A planning application has been submitted to change Wordsworth Care Home in Swanage into 16 apartments, following its closure after the death of 16 residents from Covid.
The large Victorian property in Durlston, one of the most desirable areas of Swanage, was put up for sale shortly after it ceased operating in May 2021, unable to financially recover from the Covid crisis.
No provision for homes designated as affordable
Planning permission is now being sought by Ken Parke Planning Consultants on behalf of its clients Mr and Mrs Cooke, to convert the house and build a new three storey side extension. This would provide 15 two bedroom apartments and a one bedroom apartment.
Despite Dorset Council planning officers advising in advance that some affordable housing would be required, the application makes it clear that the proposal does not include any homes designated as affordable and the flats would be sold on the open market.
The proposed redevelopment plans
The existing frontage of Wordswoth Care Home
The current back of Wordsworth Care Home with seaviews from the upper floors
“Site cannot support any affordable housing provision”
In a report by Karen Beech from Ken Parke Planning Consultants it says:
“The economic viability assessment and the commercial viability report submitted with the planning application confirm that redevelopment of the site cannot support any affordable housing provision.”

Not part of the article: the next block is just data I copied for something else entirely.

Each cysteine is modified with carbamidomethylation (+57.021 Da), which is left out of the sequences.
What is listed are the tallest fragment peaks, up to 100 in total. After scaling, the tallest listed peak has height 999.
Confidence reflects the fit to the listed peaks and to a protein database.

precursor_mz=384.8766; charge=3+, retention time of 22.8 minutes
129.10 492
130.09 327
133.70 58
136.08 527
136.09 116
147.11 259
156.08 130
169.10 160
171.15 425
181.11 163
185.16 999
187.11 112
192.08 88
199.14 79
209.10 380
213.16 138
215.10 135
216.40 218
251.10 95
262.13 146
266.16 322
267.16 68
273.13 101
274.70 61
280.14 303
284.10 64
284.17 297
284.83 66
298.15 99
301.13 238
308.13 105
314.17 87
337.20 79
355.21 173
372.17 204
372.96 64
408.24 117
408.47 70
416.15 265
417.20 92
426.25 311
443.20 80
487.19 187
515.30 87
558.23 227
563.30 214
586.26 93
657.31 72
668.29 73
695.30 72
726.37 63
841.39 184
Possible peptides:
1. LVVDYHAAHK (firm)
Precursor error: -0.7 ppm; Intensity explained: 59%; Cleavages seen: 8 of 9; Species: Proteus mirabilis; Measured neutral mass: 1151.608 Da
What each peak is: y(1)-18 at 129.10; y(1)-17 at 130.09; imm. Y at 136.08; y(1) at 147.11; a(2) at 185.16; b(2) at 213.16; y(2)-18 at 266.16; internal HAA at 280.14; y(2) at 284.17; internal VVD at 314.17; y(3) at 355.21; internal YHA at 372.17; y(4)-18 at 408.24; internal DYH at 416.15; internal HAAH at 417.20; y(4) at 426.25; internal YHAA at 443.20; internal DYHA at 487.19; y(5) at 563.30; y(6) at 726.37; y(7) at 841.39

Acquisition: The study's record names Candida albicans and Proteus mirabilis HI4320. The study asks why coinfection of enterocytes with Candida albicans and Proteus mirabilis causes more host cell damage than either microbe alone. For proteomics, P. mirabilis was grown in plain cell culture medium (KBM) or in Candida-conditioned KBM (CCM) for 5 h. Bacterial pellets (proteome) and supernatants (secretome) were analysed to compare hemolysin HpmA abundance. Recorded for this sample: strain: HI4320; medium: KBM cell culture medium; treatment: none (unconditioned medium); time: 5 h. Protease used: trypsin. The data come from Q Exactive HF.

This is because the property is empty and therefore qualifies for a vacant building credit which reduces the percentage of affordable accommodation required by law.
In addition, the applicant claims that an economic viability report, which has been sent to officials but not made public, says that the redevelopment wouldn’t be financially worthwhile if it had to include affordable accommodation, although with the vacant building credit, this requirement would only be two homes.
The plans include building a new wing on this side of the property
Redevelopment of brownfield sites
The vacant building credit exists to encourage redevelopment of brownfield sites, rather than seeing them left empty.
The report mentions that the property has been marketed without success as a care home for more than 9 months in the last 12 month period and adds that a change of use is justified:
“It is evident that the building can no longer compete with the supply of bespoke modern extra care units that are now being constructed.”
Convalescence home for people with TB
The property in Belle Vue Road, which was constructed in the late 19th century, has an interesting history.
It was once a convalescence home for people with tuberculosis, as well as a private dwelling, a hotel and most recently a care home. In the 1980s a new wing was built to increase the number of rooms for the care home.
The Downs, recently designated as a Local Nature Reserve, is a minute’s walk away from the property
Pipistrelle bats spotted
The application notes that a number of environmental surveys have spotted pipistrelle bats on the roof hanging from tiles, so the application makes provision for an integrated bat box along with suitable hanging tiles. It’s also proposed to include bricks to home swifts and bees.
Solar panels on the roof are included in the planning application along with a landscaping scheme beneficial to wildlife.
It’s proposed to make the new addition in the 1980s more sympathetic to the original building
“Sensible and beneficial high quality new residential scheme”
The report concludes:
“This application proposal represents a sensible and beneficial high quality new residential scheme in a sustainable location.
“The potential to provide 16 new homes represents a considerable benefit which should be given much weight in this constrained area, with an unmet housing need.”
- The planning application ( P/FUL/2022/07397) can be viewed on the Dorset Council website
- Any comments may be sent to Dorset Council planning officers until Tuesday 3rd January 2023